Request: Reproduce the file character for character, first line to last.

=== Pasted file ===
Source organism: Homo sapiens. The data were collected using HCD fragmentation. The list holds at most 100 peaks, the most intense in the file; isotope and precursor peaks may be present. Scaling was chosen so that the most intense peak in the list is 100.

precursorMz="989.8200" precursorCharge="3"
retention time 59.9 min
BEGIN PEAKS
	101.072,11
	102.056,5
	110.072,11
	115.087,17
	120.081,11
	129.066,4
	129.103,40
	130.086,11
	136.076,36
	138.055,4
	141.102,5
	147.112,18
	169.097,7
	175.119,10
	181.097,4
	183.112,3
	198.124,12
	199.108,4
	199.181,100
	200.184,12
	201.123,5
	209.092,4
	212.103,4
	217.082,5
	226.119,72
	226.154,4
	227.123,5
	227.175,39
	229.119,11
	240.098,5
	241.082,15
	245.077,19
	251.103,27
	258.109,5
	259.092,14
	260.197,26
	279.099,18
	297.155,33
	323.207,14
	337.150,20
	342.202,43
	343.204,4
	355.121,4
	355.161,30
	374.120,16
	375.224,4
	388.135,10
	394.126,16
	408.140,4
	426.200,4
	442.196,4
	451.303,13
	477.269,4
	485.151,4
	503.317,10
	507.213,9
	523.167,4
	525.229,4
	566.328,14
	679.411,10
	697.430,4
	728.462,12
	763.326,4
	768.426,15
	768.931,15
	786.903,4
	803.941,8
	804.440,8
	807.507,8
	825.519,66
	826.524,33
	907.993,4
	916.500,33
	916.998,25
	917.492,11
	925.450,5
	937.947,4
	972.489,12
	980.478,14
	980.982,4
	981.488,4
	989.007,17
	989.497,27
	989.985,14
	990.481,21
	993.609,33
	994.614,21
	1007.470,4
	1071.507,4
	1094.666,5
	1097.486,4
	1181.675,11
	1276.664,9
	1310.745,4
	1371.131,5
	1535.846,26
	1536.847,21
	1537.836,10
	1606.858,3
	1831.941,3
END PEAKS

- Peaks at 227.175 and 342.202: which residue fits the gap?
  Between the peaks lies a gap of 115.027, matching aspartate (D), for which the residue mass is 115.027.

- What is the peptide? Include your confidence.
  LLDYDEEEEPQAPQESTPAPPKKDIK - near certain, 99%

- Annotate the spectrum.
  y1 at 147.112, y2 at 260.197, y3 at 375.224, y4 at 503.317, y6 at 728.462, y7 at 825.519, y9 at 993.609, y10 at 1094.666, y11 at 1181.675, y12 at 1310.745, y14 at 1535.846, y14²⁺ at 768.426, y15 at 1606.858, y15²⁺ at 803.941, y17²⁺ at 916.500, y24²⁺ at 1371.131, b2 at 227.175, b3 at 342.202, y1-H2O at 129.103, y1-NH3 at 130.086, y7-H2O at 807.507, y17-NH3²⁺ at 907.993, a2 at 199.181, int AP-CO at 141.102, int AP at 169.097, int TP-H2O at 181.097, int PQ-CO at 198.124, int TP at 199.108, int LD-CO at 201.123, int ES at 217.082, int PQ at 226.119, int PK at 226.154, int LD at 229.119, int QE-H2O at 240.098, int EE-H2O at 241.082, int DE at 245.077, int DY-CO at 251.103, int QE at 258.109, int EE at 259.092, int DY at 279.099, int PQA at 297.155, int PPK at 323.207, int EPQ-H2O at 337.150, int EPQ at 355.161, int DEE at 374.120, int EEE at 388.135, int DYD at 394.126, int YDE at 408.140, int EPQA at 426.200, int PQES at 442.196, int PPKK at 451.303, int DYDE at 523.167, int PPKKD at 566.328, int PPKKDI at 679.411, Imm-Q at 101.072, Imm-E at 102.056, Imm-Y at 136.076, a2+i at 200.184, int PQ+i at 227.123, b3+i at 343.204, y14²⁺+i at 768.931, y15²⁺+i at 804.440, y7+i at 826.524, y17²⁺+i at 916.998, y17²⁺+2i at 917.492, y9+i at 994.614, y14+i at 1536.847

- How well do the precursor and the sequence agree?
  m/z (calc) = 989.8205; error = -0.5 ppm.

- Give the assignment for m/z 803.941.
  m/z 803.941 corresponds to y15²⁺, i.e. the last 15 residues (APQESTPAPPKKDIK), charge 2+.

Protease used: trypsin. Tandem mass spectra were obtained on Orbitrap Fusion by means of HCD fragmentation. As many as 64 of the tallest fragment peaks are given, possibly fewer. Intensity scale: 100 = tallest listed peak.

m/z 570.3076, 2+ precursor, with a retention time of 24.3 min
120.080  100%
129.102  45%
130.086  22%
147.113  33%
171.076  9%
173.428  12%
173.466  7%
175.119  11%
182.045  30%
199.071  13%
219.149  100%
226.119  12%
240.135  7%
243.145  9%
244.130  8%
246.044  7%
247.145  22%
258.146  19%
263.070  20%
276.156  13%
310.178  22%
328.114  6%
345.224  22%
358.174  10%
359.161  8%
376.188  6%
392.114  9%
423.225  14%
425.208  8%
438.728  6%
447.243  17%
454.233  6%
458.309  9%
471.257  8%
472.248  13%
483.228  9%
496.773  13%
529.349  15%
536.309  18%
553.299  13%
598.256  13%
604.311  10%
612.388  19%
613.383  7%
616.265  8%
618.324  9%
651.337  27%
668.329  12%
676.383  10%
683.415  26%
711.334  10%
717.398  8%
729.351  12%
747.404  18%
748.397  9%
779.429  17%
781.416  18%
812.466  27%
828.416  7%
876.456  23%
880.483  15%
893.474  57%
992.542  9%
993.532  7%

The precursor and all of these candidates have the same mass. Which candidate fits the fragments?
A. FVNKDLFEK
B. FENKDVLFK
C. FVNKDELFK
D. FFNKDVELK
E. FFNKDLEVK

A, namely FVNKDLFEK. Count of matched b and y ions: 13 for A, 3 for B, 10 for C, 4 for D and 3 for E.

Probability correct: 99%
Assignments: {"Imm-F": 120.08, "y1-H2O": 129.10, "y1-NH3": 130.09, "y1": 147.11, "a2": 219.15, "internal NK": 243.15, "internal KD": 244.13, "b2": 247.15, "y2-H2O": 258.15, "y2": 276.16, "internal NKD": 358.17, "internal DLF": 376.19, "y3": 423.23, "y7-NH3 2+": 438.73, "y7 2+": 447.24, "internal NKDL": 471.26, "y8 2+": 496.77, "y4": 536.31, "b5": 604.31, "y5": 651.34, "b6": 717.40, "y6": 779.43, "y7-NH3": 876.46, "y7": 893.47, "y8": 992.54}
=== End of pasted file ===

Source organism: Homo sapiens. The data were collected using HCD fragmentation. The list holds at most 100 peaks, the most intense in the file; isotope and precursor peaks may be present. Scaling was chosen so that the most intense peak in the list is 100.

precursorMz="989.8200" precursorCharge="3"
retention time 59.9 min
BEGIN PEAKS
	101.072,11
	102.056,5
	110.072,11
	115.087,17
	120.081,11
	129.066,4
	129.103,40
	130.086,11
	136.076,36
	138.055,4
	141.102,5
	147.112,18
	169.097,7
	175.119,10
	181.097,4
	183.112,3
	198.124,12
	199.108,4
	199.181,100
	200.184,12
	201.123,5
	209.092,4
	212.103,4
	217.082,5
	226.119,72
	226.154,4
	227.123,5
	227.175,39
	229.119,11
	240.098,5
	241.082,15
	245.077,19
	251.103,27
	258.109,5
	259.092,14
	260.197,26
	279.099,18
	297.155,33
	323.207,14
	337.150,20
	342.202,43
	343.204,4
	355.121,4
	355.161,30
	374.120,16
	375.224,4
	388.135,10
	394.126,16
	408.140,4
	426.200,4
	442.196,4
	451.303,13
	477.269,4
	485.151,4
	503.317,10
	507.213,9
	523.167,4
	525.229,4
	566.328,14
	679.411,10
	697.430,4
	728.462,12
	763.326,4
	768.426,15
	768.931,15
	786.903,4
	803.941,8
	804.440,8
	807.507,8
	825.519,66
	826.524,33
	907.993,4
	916.500,33
	916.998,25
	917.492,11
	925.450,5
	937.947,4
	972.489,12
	980.478,14
	980.982,4
	981.488,4
	989.007,17
	989.497,27
	989.985,14
	990.481,21
	993.609,33
	994.614,21
	1007.470,4
	1071.507,4
	1094.666,5
	1097.486,4
	1181.675,11
	1276.664,9
	1310.745,4
	1371.131,5
	1535.846,26
	1536.847,21
	1537.836,10
	1606.858,3
	1831.941,3
END PEAKS

- Peaks at 227.175 and 342.202: which residue fits the gap?
  Between the peaks lies a gap of 115.027, matching aspartate (D), for which the residue mass is 115.027.

- What is the peptide? Include your confidence.
  LLDYDEEEEPQAPQESTPAPPKKDIK - near certain, 99%

- Annotate the spectrum.
  y1 at 147.112, y2 at 260.197, y3 at 375.224, y4 at 503.317, y6 at 728.462, y7 at 825.519, y9 at 993.609, y10 at 1094.666, y11 at 1181.675, y12 at 1310.745, y14 at 1535.846, y14²⁺ at 768.426, y15 at 1606.858, y15²⁺ at 803.941, y17²⁺ at 916.500, y24²⁺ at 1371.131, b2 at 227.175, b3 at 342.202, y1-H2O at 129.103, y1-NH3 at 130.086, y7-H2O at 807.507, y17-NH3²⁺ at 907.993, a2 at 199.181, int AP-CO at 141.102, int AP at 169.097, int TP-H2O at 181.097, int PQ-CO at 198.124, int TP at 199.108, int LD-CO at 201.123, int ES at 217.082, int PQ at 226.119, int PK at 226.154, int LD at 229.119, int QE-H2O at 240.098, int EE-H2O at 241.082, int DE at 245.077, int DY-CO at 251.103, int QE at 258.109, int EE at 259.092, int DY at 279.099, int PQA at 297.155, int PPK at 323.207, int EPQ-H2O at 337.150, int EPQ at 355.161, int DEE at 374.120, int EEE at 388.135, int DYD at 394.126, int YDE at 408.140, int EPQA at 426.200, int PQES at 442.196, int PPKK at 451.303, int DYDE at 523.167, int PPKKD at 566.328, int PPKKDI at 679.411, Imm-Q at 101.072, Imm-E at 102.056, Imm-Y at 136.076, a2+i at 200.184, int PQ+i at 227.123, b3+i at 343.204, y14²⁺+i at 768.931, y15²⁺+i at 804.440, y7+i at 826.524, y17²⁺+i at 916.998, y17²⁺+2i at 917.492, y9+i at 994.614, y14+i at 1536.847

- How well do the precursor and the sequence agree?
  m/z (calc) = 989.8205; error = -0.5 ppm.

- Give the assignment for m/z 803.941.
  m/z 803.941 corresponds to y15²⁺, i.e. the last 15 residues (APQESTPAPPKKDIK), charge 2+.

Protease used: trypsin. Tandem mass spectra were obtained on Orbitrap Fusion by means of HCD fragmentation. As many as 64 of the tallest fragment peaks are given, possibly fewer. Intensity scale: 100 = tallest listed peak.

m/z 570.3076, 2+ precursor, with a retention time of 24.3 min
120.080  100%
129.102  45%
130.086  22%
147.113  33%
171.076  9%
173.428  12%
173.466  7%
175.119  11%
182.045  30%
199.071  13%
219.149  100%
226.119  12%
240.135  7%
243.145  9%
244.130  8%
246.044  7%
247.145  22%
258.146  19%
263.070  20%
276.156  13%
310.178  22%
328.114  6%
345.224  22%
358.174  10%
359.161  8%
376.188  6%
392.114  9%
423.225  14%
425.208  8%
438.728  6%
447.243  17%
454.233  6%
458.309  9%
471.257  8%
472.248  13%
483.228  9%
496.773  13%
529.349  15%
536.309  18%
553.299  13%
598.256  13%
604.311  10%
612.388  19%
613.383  7%
616.265  8%
618.324  9%
651.337  27%
668.329  12%
676.383  10%
683.415  26%
711.334  10%
717.398  8%
729.351  12%
747.404  18%
748.397  9%
779.429  17%
781.416  18%
812.466  27%
828.416  7%
876.456  23%
880.483  15%
893.474  57%
992.542  9%
993.532  7%

The precursor and all of these candidates have the same mass. Which candidate fits the fragments?
A. FVNKDLFEK
B. FENKDVLFK
C. FVNKDELFK
D. FFNKDVELK
E. FFNKDLEVK

A, namely FVNKDLFEK. Count of matched b and y ions: 13 for A, 3 for B, 10 for C, 4 for D and 3 for E.

Probability correct: 99%
Assignments: {"Imm-F": 120.08, "y1-H2O": 129.10, "y1-NH3": 130.09, "y1": 147.11, "a2": 219.15, "internal NK": 243.15, "internal KD": 244.13, "b2": 247.15, "y2-H2O": 258.15, "y2": 276.16, "internal NKD": 358.17, "internal DLF": 376.19, "y3": 423.23, "y7-NH3 2+": 438.73, "y7 2+": 447.24, "internal NKDL": 471.26, "y8 2+": 496.77, "y4": 536.31, "b5": 604.31, "y5": 651.34, "b6": 717.40, "y6": 779.43, "y7-NH3": 876.46, "y7": 893.47, "y8": 992.54}